O’Quinn’s been the top option at backup center so far. Kyle has played 34 minutes this season or about 35% of New York’s first two games. Head coach Jeff Hornacek could reduce O’Quinn’s minutes by splitting the team’s center minutes between Kristaps Porzingis and Joakim Noah. If he staggers them correctly, the duo could still play together for stretches while still optimizing the position for a full game.
While O’Quinn’s per minute stats have always been solid, posting quality rates across multiple categories, he does have his weaknesses. On defense, O’Quinn struggles to protect the paint, and doesn’t have the foot speed necessary to defend smaller fours. That leaves him guarding the opponents’ biggest player, putting him closest to the hoop where his inability to wall off the rim can be exposed. For O’Quinn to be a successful defender he has to be near perfect from a mental standpoint – reading and anticipating plays by taking away angles. He lacks the physical tools to make up for mental mistakes.
O’Quinn also hurts the team on the defensive glass. The Knicks rebounded worse with him on the court last season and the trend has continued early this season. On the offensive end, O’Quinn can’t create shots and isn’t able to punish smaller players in the post.
Perhaps O’Quinn’s skillset is just ill-fitted for this team, and his style of play pushes them away from the characteristics needed to get the most out Carmelo Anthony and Kristaps Porzingis. O’Quinn’s court presense alone is taking time away from Porzingis playing at center. He forces the second-year forward farther from the rim defensively instead of allowing him to maximize his length near the basket.
O’Quinn needs another big man next to him with his defensive deficiencies, hence has played 23 of his 34 minutes paired with either Porzingis or Willy Hernangomez (KOQ and Hernangomez should never ever happen – there’s not a worse pairing of players to put together on the roster). This harms Carmelo, as Anthony benefits from the ability to play the 4 where it suits him.
A smaller role for Quinn might be with Noah. Playing two bigs with Joakim can work due to his passing ability. Noah can make up for the lack of physical space with superior ball movement.
Hornacek should grasp what O’Quinn is as a player and how his role affects the team’s on the floor chemistry. It’s not just that Porzingis and Noah are both better than KOQ, but keeping one of the two at center pushes the Knicks towards more athletic, versatile groups. Reserves such as Justin Holiday, Lance Thomas, Ron Baker and Maurice Ndour are all capable of guarding multiple positions. The Knicks’ coach should realize he can make the team more cohesive with some of the other options on the bench.
I’ve been quite vocal about the New York Knicks decision to not keep undrafted rookie Maurice Ndour in the fold.
According to Ian Begley of ESPN New York, Ndour received a three-year contract from the Dallas Mavericks, year one fully guaranteed, second year partial and third year not guaranteed. President of basketball operations Phil Jackson and general manager Steve Mills decided it was too rich for them.
I disagree with this sentiment as I see the 23-year-old out of Ohio University as someone with the attributes and baseline skills worth a potential low risk/high reward minimal investment.
Before the Knicks signed Ndour to their Las Vegas Summer League team I had never heard of him. When news of the signing broke I headed to his page at draftexpress.com, and learned at the Portsmouth predraft camp he measured at 6’8’ without shoes, plus had a 7’4’ wingspan and 9’1’ standing reach.
According to sport-reference.com, Ndour’s senior season with the Bobcats was only one of four since 1996-1997 to average over one steal, two blocks, shoot over 40% from three and 75% at the free throw line.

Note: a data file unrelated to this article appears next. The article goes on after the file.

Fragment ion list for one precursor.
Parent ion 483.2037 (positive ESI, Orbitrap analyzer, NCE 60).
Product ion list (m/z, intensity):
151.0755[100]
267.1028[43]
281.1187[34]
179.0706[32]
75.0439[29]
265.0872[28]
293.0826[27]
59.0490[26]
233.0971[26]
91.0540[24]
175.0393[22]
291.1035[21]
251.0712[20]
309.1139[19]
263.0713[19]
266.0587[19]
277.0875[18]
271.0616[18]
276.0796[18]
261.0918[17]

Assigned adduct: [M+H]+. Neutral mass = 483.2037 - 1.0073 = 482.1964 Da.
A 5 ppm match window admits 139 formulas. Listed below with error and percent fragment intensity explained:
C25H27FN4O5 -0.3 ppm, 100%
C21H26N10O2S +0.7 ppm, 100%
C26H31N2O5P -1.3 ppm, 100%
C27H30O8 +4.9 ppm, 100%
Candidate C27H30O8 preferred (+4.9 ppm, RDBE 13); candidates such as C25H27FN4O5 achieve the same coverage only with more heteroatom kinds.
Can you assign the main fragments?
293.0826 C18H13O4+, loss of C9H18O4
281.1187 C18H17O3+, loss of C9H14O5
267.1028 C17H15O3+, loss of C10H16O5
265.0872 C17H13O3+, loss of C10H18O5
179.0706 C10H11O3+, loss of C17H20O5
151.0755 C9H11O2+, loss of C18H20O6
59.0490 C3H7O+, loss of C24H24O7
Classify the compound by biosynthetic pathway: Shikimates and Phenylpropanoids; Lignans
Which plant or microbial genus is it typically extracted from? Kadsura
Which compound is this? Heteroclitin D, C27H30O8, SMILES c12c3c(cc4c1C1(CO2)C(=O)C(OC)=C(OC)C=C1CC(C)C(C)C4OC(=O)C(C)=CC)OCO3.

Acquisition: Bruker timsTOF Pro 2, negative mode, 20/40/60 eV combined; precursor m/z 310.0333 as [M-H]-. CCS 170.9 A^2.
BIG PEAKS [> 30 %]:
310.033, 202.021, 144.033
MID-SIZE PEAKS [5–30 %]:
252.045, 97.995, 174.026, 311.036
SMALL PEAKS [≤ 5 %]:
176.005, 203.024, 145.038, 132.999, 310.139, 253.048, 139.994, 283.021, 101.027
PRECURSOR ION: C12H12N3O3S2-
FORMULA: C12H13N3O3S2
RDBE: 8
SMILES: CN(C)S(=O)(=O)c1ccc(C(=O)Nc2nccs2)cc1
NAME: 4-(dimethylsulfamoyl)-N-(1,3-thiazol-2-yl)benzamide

The other three?
Shane Battier twice and Danny Granger once.
This was the first video I watched of Ndour playing.
You never want to take much form a highlight video, but between the physical attributes, stats and a tiny bit of YouTube viewing Ndour became someone I wanted to watch a little closer when New York entered summer league action.
It’s important to note how I go about watching these type of exhibition games. The way I analyze summer league goes against my typical process of coming to conclusions regarding basketball. In this setting I ignore all statistics. I couldn’t tell you any team or individual stat from the New York’s time in Las Vegas. I simply look for skills I think can be transferable to successful NBA careers understanding the context of the competition.
Within seconds of Ndour stepping on the court for his first action in the Knicks opening game against the Spurs he created a positive impression.
A simple alley-oop dunk, filling the lane on a delayed fast break might not seem like anything to get excited about, but let me remind you the Knicks averaged the least amount of fast break points per game last season at 8.8 (per 100 possessions) and had the fifth least total dunks as a team (213).
Athleticism with the ability to get easy baskets is a trait New York’s roster desperately needs, yet more exciting was Ndour showing off a more polished offensive game than I expected in the half court.
He was able to knock down mid range jumpers off the catch.
Couple of important points here:
Note the arc and touch on the jumper.
Wingspan is often thought off when it comes to defense (getting to that later), but it’s also a factor on offense. This was a highly contested shot and it doesn’t matter because of Ndour’s release point and massively long arms.
Based on the college free throw and three-point shooting to see him shoot well from 12 to 18 feet wasn’t much of a surprise. What caught me off guard was the creating/shooting off the dribble, body control when attacking the rim and the passing.
This is another contested shot he is able to get off for the reasons listed above. As with most of the offensive production in the Philadelphia game some it has to be taken with a grain of salt because it’s getting accomplished versus slow-footed defenders Ndour wouldn’t deal with in a regular season NBA game. The fact he’s able to flash this type of ability in this setting is still a positive for his long-term prospects.
What A Dreamy Shake!
Being able to beat Furkan Aldemir off the dribble isn’t any sort of special accomplishment — Ndour attacking the rim with his left (off-hand) and having the patience, plus foot work to pull off that type of high-level move still does stand out.
Finishing As The Dive Man In Pick and Roll
As much as Ndour worked as the pick man and diving in PnR during these games he didn’t get much of a chance to showcase his finishing ability in these situations. Jerian Grant, Langston Galloway, Cleanthony Early and Ricky Ledo didn’t do a great job seeking out Ndour for many opportunities running PnR.